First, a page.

Tuesday, December 2, 2008

Speak like a Child

More an more, I want to be a child.  Don't misunderstand me, I have often been equated to be more akin to a middle-aged man, and I understand the connection made there as well.  I certainly don't act like most nineteen year-old boys, and it's something I'm not necessarily proud of, but aware of and certainly not bashful about. 
But I try to be like a child in that I want to look at the world every day as if it is completely new. I want to enter every experience as though it had the energy of a first meeting, and I want to learn like a child grasping at strings, trying to understand the universe through incessant questioning and unapologetic curiosity.
"This is what I am passionate about... it is this inextinguishable, undaunted appetite for learning an experience no matter how risible, no matter how esoteric, no matter how seditious it might seem." -Ben Dunlap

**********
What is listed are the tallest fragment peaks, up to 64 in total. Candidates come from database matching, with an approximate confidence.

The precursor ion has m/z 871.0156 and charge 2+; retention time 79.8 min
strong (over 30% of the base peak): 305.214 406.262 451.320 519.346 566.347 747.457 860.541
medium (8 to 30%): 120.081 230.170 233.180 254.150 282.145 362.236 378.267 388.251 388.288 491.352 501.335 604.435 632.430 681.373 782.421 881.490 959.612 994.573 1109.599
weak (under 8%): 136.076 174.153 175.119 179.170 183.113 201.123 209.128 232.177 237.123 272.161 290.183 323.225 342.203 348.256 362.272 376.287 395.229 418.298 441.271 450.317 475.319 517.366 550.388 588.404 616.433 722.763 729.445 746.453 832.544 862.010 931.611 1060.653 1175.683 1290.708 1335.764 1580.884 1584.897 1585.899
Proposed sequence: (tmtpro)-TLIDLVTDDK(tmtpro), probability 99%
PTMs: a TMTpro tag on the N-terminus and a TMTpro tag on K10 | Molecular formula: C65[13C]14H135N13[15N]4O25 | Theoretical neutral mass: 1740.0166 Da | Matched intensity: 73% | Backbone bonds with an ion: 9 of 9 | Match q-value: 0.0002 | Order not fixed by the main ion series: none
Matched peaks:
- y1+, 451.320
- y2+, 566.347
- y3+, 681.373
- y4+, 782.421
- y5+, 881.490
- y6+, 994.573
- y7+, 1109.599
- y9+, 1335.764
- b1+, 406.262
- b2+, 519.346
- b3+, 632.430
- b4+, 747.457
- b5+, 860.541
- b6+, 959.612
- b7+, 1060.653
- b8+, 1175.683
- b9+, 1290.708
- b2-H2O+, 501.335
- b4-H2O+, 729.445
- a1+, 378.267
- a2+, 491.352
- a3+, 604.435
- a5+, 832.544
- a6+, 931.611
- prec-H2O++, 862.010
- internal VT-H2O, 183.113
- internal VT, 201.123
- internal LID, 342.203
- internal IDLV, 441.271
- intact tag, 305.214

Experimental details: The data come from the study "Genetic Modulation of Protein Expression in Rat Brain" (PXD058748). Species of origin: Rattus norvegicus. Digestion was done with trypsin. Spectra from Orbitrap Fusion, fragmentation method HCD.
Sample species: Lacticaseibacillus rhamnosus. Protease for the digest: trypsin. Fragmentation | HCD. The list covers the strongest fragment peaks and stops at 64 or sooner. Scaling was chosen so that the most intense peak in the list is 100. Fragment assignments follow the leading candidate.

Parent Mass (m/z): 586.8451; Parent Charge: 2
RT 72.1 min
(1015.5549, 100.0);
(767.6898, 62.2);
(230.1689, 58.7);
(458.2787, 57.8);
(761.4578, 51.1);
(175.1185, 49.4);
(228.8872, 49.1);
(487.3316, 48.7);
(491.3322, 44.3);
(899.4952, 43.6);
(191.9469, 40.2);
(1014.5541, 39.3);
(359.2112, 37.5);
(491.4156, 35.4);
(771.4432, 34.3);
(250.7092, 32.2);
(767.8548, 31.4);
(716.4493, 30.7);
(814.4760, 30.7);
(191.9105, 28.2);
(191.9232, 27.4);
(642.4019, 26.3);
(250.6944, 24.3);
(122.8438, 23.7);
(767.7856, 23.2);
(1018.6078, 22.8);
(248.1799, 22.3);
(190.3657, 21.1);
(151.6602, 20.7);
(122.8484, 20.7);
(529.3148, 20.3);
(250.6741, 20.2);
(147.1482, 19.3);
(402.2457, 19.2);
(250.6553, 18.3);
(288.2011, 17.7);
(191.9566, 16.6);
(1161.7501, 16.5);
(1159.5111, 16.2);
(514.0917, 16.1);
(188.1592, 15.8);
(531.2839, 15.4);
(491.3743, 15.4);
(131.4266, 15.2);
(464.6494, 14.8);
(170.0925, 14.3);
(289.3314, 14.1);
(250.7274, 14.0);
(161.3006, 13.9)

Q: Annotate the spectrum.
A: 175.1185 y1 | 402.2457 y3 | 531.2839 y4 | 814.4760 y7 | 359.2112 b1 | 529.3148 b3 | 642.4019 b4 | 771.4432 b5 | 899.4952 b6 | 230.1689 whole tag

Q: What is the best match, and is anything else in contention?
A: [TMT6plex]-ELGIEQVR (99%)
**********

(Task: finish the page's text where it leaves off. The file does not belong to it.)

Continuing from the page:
This is a quote from another TED speech.  Ben Dunlap outlines the lives of two great friends with only the common characteristics of a Hungarian heritage and an unquenchable thirst for knowledge even until their 80's.  I hope I am the same in my aged days, I hope my need for new knowledge and experience lasts until my dying days.
But more than that, I want to maintain a childlike curiosity because it is non-judgmental.  It is a thirst for knowledge without expectation, and without the inevitable falls and disappointments that come from living with it.  It is curiosity for the sake of knowledge alone, serving to explain the strange place we live in.  
I think it is disturbing we try to dampen this curiosity in youth.  As we grow older, we stigmatize mistakes in children through a broken education system and remove that which makes a child's mind so captivating.  Mistakes are not to be avoided:
"I don't mean to say that being wrong is the same thing as being creative, but what we do know is if you're not prepared to be wrong, you will never come up with anything original."- Sir Ken Robinson
Phrases like "curiosity killed the cat", while true in a certain way, also teach an untruth; that is that we shouldn't go out and look for ourselves, search for ourselves.  Give in to idle curiosity.  Let yourself make mistakes, but learn in the process.  If we assume that every mistake is a failure, than we have removed any hope for a beautiful tomorrow, because we will make many mistakes before the glorious future.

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